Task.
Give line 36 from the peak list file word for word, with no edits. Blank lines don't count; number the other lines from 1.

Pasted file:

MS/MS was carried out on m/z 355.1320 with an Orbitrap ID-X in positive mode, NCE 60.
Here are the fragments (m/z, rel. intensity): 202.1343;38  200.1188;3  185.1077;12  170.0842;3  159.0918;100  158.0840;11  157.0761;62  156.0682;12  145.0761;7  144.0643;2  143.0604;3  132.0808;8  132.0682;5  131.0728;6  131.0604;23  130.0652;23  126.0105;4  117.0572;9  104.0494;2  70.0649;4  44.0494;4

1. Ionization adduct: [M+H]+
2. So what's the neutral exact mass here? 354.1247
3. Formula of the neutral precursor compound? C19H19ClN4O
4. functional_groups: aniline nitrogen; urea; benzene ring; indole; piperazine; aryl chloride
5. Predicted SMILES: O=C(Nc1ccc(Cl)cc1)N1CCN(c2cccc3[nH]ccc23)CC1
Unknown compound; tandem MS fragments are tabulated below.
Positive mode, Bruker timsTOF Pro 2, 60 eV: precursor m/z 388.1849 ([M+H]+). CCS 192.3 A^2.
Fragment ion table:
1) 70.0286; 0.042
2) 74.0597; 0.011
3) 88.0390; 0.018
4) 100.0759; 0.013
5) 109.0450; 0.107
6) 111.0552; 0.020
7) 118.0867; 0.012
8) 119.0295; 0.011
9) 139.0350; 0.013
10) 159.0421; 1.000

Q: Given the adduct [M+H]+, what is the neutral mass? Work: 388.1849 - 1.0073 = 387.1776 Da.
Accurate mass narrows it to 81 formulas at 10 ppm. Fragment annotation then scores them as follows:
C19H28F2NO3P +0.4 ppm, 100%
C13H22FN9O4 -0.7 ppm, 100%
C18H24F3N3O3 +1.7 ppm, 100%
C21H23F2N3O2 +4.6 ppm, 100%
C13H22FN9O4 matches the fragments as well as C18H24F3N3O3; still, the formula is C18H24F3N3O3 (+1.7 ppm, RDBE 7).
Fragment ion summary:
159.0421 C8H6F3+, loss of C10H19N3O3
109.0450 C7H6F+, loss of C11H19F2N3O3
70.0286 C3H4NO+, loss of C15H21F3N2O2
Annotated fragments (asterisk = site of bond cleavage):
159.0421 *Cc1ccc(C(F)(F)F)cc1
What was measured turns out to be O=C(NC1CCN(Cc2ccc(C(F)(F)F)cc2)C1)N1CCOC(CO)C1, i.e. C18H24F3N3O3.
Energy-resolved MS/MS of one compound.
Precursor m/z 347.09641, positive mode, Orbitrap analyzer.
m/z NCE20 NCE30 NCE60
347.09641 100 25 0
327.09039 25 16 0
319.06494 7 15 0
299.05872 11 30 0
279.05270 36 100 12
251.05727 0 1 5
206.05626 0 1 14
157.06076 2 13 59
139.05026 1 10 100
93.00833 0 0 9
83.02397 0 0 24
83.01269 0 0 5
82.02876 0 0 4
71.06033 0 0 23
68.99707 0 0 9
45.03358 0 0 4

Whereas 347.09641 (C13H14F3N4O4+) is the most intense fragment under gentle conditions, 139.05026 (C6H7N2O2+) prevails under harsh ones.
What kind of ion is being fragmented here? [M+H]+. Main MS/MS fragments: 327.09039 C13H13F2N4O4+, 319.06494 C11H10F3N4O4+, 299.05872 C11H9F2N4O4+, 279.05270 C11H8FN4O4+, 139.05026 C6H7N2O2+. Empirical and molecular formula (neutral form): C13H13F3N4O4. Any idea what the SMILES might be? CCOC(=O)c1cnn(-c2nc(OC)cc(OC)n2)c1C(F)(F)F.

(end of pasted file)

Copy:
Precursor m/z 347.09641, positive mode, Orbitrap analyzer.